Criminalising coercive control – controlling and intimidating behaviour in a relationship – is on the agenda across Australia, including in NSW where a parliamentary committee is looking at the proposal.
But Aboriginal women’s legal service Wirringa Baiya says a new crime could have unintended consequences, and other changes need to happen first.
Indigenous women going to police face “judgmental and stereotypical attitudes”, says Wirringa Baiya’s co-ordinator, Bundjalung woman Christine Robinson.
According to South West Sydney Legal Centre CEO Yvette Vignando: “In situations of coercive control, usually the male has the ability to manipulate people.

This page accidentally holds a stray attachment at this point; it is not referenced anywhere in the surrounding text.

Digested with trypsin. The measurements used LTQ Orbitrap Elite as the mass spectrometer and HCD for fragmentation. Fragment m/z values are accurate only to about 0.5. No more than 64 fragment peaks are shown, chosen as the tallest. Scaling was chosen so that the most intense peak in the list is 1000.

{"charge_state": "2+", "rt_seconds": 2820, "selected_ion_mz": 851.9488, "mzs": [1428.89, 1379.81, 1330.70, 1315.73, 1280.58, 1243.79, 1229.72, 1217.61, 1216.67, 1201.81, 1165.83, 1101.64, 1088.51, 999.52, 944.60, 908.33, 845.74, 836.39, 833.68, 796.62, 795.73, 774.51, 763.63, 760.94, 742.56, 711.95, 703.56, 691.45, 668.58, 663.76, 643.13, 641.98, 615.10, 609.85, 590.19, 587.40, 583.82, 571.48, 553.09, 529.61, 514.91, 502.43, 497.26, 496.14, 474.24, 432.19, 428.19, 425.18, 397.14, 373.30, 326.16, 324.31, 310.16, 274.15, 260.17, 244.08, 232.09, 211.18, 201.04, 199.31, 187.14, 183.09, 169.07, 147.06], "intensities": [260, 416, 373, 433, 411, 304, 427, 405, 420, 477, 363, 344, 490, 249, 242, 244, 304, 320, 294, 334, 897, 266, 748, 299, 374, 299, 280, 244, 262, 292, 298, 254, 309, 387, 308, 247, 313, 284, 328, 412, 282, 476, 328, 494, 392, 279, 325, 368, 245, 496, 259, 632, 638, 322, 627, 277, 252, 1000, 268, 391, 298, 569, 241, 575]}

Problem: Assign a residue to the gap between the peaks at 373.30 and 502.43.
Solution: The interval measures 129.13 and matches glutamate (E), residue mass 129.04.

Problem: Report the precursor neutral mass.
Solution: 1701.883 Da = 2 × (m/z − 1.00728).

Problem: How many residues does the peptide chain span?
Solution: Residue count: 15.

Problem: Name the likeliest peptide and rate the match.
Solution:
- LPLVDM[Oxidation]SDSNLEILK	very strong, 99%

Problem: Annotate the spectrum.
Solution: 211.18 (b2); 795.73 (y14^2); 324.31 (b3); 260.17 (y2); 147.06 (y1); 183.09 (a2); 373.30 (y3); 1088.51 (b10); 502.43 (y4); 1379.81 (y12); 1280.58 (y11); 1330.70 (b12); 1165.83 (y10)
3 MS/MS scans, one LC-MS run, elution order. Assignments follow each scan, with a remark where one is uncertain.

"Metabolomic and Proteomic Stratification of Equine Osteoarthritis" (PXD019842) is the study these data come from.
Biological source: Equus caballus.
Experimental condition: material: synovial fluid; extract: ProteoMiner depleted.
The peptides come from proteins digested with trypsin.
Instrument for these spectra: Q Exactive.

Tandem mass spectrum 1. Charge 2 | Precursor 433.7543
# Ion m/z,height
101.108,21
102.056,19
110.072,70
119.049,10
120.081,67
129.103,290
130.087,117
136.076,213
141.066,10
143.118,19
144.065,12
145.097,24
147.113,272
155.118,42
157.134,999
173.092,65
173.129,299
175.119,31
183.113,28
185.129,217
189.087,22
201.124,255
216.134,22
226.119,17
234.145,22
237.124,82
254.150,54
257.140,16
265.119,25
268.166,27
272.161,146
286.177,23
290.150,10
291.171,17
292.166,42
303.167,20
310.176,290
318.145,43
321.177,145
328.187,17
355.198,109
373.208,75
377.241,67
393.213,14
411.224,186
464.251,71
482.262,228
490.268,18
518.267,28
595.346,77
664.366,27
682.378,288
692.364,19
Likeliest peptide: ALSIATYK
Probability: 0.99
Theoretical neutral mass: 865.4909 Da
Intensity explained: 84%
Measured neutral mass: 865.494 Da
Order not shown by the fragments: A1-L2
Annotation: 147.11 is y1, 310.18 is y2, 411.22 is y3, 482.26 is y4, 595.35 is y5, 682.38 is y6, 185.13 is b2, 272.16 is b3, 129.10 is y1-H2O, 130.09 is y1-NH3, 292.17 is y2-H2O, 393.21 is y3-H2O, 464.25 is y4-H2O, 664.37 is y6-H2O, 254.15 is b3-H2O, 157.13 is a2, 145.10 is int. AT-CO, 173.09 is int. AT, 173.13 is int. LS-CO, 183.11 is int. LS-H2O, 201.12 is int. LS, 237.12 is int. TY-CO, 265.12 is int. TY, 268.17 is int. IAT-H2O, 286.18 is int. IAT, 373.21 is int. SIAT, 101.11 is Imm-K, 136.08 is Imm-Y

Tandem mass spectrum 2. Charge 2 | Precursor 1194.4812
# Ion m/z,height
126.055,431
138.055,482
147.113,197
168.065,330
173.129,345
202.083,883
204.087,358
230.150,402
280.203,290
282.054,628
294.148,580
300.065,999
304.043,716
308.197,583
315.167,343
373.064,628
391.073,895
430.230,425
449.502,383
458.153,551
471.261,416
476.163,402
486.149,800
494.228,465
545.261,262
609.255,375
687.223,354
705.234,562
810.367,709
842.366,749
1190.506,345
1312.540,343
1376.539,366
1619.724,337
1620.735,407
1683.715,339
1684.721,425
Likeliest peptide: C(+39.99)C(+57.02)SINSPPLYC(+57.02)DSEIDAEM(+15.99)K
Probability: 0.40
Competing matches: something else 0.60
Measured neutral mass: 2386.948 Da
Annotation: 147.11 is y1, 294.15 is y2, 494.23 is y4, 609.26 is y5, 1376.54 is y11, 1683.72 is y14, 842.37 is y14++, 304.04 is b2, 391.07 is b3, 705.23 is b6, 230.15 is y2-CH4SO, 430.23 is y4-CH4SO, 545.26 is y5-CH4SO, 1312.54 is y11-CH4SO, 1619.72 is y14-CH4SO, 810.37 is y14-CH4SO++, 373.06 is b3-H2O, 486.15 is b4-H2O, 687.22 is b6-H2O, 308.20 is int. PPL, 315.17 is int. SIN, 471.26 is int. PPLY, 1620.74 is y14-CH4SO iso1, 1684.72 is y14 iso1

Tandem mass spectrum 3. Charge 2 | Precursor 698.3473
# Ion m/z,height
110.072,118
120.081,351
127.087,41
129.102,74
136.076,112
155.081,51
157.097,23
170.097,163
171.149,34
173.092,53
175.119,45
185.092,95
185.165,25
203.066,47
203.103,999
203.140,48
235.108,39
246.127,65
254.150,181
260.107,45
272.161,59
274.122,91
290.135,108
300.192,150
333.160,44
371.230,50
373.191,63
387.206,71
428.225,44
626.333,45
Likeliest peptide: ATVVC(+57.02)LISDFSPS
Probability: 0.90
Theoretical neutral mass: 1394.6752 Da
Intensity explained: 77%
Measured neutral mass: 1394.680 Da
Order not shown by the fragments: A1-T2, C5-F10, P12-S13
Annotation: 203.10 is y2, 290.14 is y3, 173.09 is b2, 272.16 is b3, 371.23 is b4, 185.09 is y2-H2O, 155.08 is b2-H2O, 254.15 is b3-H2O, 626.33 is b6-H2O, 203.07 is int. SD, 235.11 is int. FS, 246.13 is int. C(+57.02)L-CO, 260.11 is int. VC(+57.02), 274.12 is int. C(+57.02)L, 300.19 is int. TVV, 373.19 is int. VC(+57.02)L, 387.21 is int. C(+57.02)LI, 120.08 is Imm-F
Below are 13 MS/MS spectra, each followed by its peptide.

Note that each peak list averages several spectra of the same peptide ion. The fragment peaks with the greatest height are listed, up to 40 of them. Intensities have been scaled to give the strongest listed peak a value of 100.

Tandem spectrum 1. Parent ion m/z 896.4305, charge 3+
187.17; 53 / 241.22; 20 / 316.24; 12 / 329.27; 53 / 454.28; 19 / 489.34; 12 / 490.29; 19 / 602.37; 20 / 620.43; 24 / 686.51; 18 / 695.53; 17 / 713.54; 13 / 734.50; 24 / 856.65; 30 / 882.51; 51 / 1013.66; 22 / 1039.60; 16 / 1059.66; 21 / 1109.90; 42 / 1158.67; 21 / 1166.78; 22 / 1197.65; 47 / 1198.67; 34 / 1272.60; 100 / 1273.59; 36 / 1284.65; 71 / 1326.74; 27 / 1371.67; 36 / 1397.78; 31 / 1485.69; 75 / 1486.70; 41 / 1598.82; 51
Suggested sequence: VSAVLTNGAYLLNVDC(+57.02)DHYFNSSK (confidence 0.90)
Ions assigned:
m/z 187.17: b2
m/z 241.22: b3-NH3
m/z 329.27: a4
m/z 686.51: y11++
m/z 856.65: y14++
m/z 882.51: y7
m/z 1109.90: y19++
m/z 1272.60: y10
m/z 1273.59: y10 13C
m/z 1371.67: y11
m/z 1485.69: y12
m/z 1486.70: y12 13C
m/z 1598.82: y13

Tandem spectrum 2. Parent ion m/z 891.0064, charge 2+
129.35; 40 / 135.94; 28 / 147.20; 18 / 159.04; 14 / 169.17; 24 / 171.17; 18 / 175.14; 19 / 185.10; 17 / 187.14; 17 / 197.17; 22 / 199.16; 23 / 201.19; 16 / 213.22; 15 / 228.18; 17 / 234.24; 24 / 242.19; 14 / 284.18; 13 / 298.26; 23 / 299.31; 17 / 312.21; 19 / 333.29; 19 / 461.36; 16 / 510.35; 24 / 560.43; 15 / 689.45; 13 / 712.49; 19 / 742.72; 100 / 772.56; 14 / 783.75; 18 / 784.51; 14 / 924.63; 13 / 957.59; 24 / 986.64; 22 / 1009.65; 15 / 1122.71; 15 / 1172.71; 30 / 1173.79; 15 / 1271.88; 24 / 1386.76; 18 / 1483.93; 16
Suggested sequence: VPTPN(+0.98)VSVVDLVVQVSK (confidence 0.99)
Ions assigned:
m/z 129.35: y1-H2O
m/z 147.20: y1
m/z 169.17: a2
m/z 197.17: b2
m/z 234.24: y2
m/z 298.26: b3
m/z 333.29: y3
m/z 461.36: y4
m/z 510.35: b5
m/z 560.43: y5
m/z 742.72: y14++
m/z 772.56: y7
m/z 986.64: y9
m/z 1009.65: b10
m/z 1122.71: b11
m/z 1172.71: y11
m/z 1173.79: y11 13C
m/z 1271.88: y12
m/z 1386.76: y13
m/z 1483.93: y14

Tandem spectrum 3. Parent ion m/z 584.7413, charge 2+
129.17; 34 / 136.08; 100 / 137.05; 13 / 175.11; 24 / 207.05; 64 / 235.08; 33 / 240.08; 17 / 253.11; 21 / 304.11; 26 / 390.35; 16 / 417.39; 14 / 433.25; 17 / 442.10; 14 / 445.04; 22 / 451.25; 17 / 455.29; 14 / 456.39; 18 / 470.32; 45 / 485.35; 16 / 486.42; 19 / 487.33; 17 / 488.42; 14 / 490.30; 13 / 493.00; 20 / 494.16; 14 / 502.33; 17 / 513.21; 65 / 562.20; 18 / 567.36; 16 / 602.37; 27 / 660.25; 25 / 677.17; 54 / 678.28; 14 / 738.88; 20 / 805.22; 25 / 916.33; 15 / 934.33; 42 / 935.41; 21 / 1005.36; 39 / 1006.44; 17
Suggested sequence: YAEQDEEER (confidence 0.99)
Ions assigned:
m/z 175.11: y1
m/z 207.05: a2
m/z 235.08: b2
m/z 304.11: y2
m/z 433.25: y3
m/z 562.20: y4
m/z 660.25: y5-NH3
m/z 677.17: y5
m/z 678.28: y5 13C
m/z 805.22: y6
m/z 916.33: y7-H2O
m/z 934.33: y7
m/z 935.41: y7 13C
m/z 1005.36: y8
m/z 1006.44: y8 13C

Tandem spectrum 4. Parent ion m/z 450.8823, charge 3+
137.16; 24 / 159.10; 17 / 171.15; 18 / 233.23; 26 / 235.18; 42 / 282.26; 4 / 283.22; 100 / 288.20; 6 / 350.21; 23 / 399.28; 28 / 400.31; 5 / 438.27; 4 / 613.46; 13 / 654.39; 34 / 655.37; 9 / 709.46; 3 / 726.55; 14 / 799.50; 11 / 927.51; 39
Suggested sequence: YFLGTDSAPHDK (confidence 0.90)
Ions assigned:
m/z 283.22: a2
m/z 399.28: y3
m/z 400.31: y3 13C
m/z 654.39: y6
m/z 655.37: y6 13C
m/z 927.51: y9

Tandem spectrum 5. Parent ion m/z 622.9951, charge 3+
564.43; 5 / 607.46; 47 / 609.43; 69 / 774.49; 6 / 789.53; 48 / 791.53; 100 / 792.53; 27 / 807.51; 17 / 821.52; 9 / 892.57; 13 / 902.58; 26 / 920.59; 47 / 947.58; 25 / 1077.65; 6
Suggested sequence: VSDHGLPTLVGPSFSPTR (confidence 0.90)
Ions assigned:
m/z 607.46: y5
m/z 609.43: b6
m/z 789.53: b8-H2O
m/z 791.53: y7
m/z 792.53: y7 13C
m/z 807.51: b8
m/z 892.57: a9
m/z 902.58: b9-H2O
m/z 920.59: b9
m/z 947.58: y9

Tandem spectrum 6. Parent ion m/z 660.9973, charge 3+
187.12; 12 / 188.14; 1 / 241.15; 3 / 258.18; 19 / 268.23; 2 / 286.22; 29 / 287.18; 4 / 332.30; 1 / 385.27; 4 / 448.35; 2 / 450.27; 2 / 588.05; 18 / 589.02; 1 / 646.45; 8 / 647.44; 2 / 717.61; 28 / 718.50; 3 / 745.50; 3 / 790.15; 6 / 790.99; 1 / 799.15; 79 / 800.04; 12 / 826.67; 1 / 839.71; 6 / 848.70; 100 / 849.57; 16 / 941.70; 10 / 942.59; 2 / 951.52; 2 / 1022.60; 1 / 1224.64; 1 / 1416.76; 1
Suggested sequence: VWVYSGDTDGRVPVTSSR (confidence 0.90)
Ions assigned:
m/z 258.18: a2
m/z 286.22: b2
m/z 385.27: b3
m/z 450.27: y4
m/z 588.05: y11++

“There’s a much higher chance of the police being hoodwinked, for want of a better word, into believing the primary perpetrator is the woman. And when you add onto that the racial bias, there’s an even higher chance of that with Aboriginal and Torres Strait Islander women.”
In some cases, women who seek help are wrongly identified as the primary perpetrator and are then themselves subject to an AVO or even criminal charges.
Research by ANROWS CEO Heather Nancarrow shows this is more likely to happen to Indigenous women.
Frontline workers are worried a coercive control crime could lead to more misidentification, ironically harming those the law is designed to help.
“Sometimes (police will) turn up and by then she’s overwhelmed,” Ms Turner says.
“She might come across as angry but she’s not, she’s frustrated because she’s not being heard. A lot of my defendants are (actually) victims.”
Neither Wirringa Baiya and South West Sydney Legal Centre opposes criminalisation of coercive control but both say other reforms have to happen first.